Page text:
A: I wrote a book several years ago about how to investigate infidelity in your marriage. I took publicity photos for the book, one of which was submitted to a modeling agency, and I was subsequently called in for an interview. After meeting with the agency director they signed me as "talent," and that is what jump started my little side modeling career.
Modeling has become an amazing diversion from my regular job because I can go from a crime scene, to a photo shoot, and back to tracking a homicide witness all within the same day. With these types of careers I feel it is essential for one to have some sort of stress free, non-work related outlet, such as modeling is for me, in order to better deal with the daily range of emotions brought on by such an intense profession.
Q: Many people go into a particular career with misconceptions about what it will be like. What surprised you the most about your job as a criminal investigator?
A: I was most surprised by how easy it is for a woman to be successful in this field, which people probably assume is more suited for men. There have been times when I am able to get information from a witness that my male counterpart was unable to obtain. Women tend to be viewed as less threatening as a whole, which removes the posturing which can often occur between males when approaching a reluctant witness.
I find that when speaking with rape victims or mothers of murdered children, an instant connection is made, woman to woman/mom to mom, and barriers are often dropped. You see, this type of job is not really about being "tough" or "cop like" but rather about being the type of person who makes people feel comfortable providing information that's often extremely sensitive and difficult to share with a stranger.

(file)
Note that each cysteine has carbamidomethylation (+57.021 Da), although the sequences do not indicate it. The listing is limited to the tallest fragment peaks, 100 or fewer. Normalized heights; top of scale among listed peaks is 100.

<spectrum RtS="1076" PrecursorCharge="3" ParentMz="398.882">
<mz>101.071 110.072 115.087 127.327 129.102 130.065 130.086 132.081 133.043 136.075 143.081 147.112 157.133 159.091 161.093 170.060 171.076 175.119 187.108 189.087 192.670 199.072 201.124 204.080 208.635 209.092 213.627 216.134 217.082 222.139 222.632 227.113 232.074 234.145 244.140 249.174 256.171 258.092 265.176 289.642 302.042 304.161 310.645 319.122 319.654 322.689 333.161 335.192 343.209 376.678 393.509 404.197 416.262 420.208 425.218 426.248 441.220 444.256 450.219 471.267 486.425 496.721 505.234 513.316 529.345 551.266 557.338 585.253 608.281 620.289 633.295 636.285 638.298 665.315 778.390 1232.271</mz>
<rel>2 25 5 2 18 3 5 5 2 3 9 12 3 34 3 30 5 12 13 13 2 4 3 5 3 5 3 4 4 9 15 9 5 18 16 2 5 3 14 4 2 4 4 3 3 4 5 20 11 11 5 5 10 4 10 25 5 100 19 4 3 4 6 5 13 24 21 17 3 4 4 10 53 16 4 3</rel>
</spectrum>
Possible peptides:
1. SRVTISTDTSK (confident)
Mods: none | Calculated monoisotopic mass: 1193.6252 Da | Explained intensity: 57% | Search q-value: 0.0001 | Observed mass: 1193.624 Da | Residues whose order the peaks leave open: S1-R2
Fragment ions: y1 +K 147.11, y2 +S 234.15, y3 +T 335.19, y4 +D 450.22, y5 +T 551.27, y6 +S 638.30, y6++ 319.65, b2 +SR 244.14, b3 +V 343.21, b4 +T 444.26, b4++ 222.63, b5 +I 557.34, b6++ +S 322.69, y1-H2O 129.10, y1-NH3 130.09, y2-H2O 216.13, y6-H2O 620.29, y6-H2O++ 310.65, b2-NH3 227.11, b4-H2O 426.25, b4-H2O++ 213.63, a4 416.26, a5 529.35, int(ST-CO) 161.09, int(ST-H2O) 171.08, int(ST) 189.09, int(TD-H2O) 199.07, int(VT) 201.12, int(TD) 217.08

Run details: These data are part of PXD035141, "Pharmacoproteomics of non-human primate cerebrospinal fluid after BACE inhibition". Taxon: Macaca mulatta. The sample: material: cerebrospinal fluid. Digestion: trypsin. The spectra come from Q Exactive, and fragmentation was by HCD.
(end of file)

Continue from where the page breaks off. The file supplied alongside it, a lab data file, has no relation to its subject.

Q: Is there anything you would like to say about the awesome job you have?
A: If you don't want to be stuck behind a desk each day, or forced to spend hours on end staring at a computer screen, and generally like working with people in the community, then this might be a career worth looking in to. The entire city is my "office," and I get to meet a different person every day. I like the freedom of being able to schedule my day according to my needs and the needs of the court, which is why as a mother of school-aged children this career choice works out perfectly for me. Plus, I get paid well, as this is a six-figure profession.
More about Danine Manette
What did you eat for breakfast? Oregon Sweet Chai Tea, a warm croissant and a banana
Which day of the week is your favorite? Friday!
Which day of the week is your least favorite? Monday
What was the first job you ever had? A babysitter for Dougie Bug's cat
What makes you angry? When people hurt children or when adults who are supposed to protect children fail to do so
What makes you joyful? Small love notes my baby girl slips into my purse
If you could have any job, other than your own, what would it be? A high school American government teacher
If you had the time and the money to study anything at all, what would you choose? Cooking!
What did you want to be when you grew up? A nurse
Can money bring you happiness? Yes, if you use some of the money to help right a societal wrong